its drapery reefed and furled ! Where is the meteor streaming forth 
of its folds ? Where the breadth of the shadows it might fling ? 
Where the thunder of the flappings it might resound ? Where is 
the battlemented height on which it should be planted, — a signal 
known afar ? It wants but one device to its emblazonments, but one 
motto to its legends, — Free, self-sustained, self-advancing. Educa- 
tion. Then, what will be its gorgeous field ? Then, what will be 
its triumphant flight ? When will the meridian hour strike ? * 

Our ranks may even thin. Truth may fall in the street. Men 
may ride over our heads. Our natural allies may turn to be our 
bitter foes. Whig, Reformer, Free-trader, whom we never forsook 
in their evil hour, may desert us. Where we cannot find consistency, 
we can ill hope gratitude. We grudge the delay for our generation. 
For ourselves, we can bide the time. We do not seek, with Malcolm, 
" some desolate shade, and there weep our sad bosoms empty ;" 
but rather say, with Macduff, " Let us hold fast the mortal sword ; 
and, like good men, bestride our downfallen birthdom." Galileo 
was not more convinced of his principle than we. Somewhat like 
his is our persecution. Others would bring the sun of knowledge 

* The allusion is to two well-known newspapers of the Nonconformists. 
The latter had said that it was only an early hour as to its convictions : if it 
•were true at seven, it must strike at twelve. 


to wait upon them. We would bring them to wait upon the sun of 
knowledge. If the earth will catch its light and warmth, the earth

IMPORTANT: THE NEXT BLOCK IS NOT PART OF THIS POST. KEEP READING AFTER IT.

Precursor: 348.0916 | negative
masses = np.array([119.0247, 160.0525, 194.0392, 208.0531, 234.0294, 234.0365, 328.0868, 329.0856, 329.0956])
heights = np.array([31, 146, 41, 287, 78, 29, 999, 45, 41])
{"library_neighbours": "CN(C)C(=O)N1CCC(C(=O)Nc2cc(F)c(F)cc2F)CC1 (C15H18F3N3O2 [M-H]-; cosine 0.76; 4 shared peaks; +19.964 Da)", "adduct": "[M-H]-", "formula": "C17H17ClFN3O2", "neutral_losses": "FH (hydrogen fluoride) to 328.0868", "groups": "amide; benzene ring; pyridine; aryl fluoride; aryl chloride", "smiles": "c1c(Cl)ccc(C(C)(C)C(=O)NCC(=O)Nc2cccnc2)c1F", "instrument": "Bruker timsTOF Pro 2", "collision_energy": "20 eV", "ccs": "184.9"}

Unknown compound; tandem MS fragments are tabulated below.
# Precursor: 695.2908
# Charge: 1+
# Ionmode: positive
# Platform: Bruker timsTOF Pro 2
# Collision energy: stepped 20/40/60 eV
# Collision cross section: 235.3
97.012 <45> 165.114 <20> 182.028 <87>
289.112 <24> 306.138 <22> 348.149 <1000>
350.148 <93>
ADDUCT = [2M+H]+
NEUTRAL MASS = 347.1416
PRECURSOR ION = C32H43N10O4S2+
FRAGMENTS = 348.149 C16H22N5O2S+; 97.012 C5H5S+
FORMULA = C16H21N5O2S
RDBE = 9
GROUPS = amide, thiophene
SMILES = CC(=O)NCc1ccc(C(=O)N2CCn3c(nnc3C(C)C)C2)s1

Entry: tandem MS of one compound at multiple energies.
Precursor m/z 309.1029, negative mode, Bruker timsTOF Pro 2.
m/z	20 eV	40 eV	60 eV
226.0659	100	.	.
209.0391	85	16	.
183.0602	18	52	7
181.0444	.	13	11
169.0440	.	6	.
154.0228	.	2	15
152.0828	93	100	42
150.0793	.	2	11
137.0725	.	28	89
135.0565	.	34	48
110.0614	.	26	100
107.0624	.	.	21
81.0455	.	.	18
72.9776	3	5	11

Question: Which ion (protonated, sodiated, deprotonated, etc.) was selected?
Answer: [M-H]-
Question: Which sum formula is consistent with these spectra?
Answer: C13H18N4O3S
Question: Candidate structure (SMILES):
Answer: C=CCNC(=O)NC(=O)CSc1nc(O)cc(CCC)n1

must move, and move round it. The mechanics of the universe 
were always right. The laws of mind have been disturbed. But 
they once were duly obeyed, and shall be obeyed again ! Look forth 
upon the spiritual, moral, universe ! The sun is high ; and if it 
moves, it moves not to us, though it may draw us with it into some 
more glorious depth of splendour, into some mightier firmament of 
power. The earth circles it, in tribute and for regeneration. Let 
the people, like the planet, know their duty. As she relumes her- 
self at the great urn of solar fire, let them seek their true enlighten- 
ment. It will not revolve for them : let them secure for themselves 
this only peaceful and holy revolution. Still, with Galileo, — not in 
suppressed mutter, but with outcry from the housetop, — we proclaim. 
The Earth must move ! does move ! 





I, Importance of the subject — Normal schools the garrisons of education— 2. That party must 
succeed which trains the best teachers — 3. (a) Description of a Normal school — 4. Effects 
— collects into a focus the experience of teachers — 5. Gives rise to Model schools — 
6. Prevents teachers from hastily quitting their work — 7. Longer time needed at the 
Normal school — 8. (b) Principle at the basis of the Normal school — that many persons 
hhve a natural passion for teaching the young — other educational impulses — love of 
parents — curiosity of children — benevolence of the public — 9. The love of teaching — the 
born teacher no hireling— 10. Teachers too incompetent — underrated — American specimen 
— 11. Humiliating treatment of teachers — 12. Government reports of English teachers